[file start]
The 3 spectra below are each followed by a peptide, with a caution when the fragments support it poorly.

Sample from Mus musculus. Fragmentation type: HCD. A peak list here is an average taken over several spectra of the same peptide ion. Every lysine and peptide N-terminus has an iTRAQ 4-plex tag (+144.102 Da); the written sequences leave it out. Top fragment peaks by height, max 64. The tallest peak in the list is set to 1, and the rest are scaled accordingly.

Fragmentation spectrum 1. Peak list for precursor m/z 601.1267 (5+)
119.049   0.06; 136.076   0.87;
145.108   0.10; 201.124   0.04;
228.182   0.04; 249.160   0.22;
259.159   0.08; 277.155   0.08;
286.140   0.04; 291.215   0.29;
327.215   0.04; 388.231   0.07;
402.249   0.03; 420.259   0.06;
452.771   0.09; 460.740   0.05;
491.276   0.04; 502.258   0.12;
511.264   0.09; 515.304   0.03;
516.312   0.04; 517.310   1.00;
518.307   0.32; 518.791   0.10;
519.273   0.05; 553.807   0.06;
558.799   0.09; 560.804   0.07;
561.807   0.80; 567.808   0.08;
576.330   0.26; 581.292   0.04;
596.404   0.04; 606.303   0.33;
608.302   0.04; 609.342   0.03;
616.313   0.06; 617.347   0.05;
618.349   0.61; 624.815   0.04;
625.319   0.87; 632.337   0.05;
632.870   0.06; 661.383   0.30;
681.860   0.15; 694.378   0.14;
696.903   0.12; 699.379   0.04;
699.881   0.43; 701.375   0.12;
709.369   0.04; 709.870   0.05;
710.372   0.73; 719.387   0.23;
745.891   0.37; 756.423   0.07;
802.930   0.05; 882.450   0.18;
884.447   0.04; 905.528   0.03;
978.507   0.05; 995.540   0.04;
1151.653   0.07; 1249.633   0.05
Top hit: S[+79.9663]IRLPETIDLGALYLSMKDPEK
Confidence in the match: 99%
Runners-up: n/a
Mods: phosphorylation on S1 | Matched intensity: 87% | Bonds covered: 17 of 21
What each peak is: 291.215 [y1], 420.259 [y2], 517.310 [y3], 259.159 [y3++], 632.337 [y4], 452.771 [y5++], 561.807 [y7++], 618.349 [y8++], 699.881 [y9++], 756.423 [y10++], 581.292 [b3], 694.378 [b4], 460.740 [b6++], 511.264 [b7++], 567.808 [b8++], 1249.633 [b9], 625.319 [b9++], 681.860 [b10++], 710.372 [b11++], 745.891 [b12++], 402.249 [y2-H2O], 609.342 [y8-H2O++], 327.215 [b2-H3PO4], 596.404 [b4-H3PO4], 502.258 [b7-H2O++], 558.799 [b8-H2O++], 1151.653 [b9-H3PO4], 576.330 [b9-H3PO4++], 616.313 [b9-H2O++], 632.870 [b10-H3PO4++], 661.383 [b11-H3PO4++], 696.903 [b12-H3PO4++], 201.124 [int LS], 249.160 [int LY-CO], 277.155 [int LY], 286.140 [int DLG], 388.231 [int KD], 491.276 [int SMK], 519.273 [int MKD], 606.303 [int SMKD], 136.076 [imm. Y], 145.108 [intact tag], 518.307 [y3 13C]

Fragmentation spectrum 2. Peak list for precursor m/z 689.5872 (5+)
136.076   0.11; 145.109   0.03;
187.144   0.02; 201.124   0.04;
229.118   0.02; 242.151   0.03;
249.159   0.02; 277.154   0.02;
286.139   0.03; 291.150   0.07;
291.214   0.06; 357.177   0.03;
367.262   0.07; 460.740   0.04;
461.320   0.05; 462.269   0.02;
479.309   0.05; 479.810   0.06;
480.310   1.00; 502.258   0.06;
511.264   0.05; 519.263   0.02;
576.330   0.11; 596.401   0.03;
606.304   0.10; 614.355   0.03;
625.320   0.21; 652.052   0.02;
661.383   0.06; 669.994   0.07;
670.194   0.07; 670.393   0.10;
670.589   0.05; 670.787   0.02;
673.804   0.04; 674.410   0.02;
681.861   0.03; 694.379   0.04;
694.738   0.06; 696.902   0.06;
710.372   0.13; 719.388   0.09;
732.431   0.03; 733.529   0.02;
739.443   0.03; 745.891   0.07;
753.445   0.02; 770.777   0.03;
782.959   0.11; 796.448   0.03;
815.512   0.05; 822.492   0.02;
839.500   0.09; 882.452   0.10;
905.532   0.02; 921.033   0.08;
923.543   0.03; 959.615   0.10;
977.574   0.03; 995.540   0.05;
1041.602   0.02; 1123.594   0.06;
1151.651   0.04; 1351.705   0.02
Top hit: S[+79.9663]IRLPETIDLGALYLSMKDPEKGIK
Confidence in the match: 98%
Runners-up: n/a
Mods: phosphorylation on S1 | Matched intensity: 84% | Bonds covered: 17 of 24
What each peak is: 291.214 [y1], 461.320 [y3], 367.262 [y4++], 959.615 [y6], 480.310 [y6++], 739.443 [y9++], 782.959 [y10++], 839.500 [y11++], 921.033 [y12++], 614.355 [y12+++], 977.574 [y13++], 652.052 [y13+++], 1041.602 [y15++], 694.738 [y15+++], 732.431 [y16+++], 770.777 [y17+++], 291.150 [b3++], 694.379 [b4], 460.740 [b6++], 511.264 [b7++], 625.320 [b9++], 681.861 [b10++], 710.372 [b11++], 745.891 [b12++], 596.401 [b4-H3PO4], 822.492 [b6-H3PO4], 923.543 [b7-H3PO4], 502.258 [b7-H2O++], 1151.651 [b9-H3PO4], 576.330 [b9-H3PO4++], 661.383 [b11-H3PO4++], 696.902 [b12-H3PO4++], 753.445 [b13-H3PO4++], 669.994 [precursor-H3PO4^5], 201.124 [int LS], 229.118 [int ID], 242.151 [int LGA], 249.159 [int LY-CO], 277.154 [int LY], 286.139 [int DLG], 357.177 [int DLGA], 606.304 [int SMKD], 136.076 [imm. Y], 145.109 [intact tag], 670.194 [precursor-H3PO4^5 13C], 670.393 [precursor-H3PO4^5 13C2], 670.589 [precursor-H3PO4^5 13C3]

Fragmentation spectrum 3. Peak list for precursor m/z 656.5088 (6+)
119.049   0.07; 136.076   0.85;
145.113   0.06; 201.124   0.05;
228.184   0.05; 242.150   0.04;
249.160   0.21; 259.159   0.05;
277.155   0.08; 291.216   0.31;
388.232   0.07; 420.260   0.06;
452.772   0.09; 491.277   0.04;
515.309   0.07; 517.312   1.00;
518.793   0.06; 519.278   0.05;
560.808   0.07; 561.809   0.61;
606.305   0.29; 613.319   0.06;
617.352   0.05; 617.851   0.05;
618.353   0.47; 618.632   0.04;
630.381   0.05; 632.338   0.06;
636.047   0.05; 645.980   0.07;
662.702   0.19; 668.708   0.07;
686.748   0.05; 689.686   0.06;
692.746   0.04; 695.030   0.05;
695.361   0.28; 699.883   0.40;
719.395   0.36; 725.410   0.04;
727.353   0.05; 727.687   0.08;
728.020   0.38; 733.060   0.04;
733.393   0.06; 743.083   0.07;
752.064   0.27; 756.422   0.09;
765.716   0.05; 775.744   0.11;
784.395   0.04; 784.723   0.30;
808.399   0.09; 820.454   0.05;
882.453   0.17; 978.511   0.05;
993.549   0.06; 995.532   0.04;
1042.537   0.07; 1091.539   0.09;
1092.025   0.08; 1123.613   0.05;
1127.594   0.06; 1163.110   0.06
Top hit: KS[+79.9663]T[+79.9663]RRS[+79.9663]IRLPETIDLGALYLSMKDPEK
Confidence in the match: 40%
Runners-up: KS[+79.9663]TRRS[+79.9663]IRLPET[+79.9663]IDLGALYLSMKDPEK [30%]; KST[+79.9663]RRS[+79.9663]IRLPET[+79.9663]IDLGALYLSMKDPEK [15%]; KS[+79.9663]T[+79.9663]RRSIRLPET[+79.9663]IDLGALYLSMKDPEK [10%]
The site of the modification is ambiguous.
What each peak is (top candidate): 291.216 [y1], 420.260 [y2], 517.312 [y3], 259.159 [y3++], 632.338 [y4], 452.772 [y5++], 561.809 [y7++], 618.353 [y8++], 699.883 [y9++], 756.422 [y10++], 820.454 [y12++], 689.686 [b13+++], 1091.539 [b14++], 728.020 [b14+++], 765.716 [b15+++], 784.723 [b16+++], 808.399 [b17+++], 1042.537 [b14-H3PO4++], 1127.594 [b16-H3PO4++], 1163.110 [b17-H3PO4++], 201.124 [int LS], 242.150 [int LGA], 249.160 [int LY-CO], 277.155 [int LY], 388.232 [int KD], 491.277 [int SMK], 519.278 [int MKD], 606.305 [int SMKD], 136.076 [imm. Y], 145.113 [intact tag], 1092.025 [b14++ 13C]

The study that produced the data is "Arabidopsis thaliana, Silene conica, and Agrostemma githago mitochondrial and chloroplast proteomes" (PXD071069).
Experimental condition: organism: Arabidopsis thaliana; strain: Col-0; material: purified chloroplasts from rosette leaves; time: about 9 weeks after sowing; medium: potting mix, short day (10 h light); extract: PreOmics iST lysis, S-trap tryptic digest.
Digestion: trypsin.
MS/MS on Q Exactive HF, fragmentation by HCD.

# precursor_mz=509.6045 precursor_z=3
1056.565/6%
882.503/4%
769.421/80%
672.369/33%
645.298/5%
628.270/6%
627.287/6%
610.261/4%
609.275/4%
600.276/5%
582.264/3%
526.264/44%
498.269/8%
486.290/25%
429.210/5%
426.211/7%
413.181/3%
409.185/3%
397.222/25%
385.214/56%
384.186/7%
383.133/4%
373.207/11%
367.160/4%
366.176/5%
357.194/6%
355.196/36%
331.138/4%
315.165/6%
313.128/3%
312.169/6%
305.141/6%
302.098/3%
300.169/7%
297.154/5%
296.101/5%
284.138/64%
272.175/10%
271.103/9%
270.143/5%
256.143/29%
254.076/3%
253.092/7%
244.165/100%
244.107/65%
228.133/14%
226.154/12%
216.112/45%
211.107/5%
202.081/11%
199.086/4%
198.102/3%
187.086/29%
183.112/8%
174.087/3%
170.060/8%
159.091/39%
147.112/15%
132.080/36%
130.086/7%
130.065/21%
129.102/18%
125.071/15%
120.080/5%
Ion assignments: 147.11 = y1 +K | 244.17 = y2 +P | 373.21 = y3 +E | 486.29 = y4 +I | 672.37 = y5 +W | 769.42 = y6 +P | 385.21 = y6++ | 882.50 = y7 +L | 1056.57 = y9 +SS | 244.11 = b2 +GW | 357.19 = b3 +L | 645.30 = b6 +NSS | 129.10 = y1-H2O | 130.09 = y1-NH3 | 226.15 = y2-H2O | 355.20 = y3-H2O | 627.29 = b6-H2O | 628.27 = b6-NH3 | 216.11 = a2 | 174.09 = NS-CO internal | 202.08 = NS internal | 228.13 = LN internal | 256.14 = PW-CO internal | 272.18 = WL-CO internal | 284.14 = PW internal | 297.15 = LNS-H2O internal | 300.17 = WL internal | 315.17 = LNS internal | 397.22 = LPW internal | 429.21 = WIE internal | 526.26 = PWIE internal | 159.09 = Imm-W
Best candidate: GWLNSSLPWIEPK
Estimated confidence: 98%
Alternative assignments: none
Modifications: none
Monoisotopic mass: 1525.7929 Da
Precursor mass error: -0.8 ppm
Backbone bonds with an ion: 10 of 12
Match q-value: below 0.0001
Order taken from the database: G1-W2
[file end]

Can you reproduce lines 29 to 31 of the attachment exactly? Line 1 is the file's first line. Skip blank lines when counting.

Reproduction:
709.369   0.04; 709.870   0.05;
710.372   0.73; 719.387   0.23;
745.891   0.37; 756.423   0.07;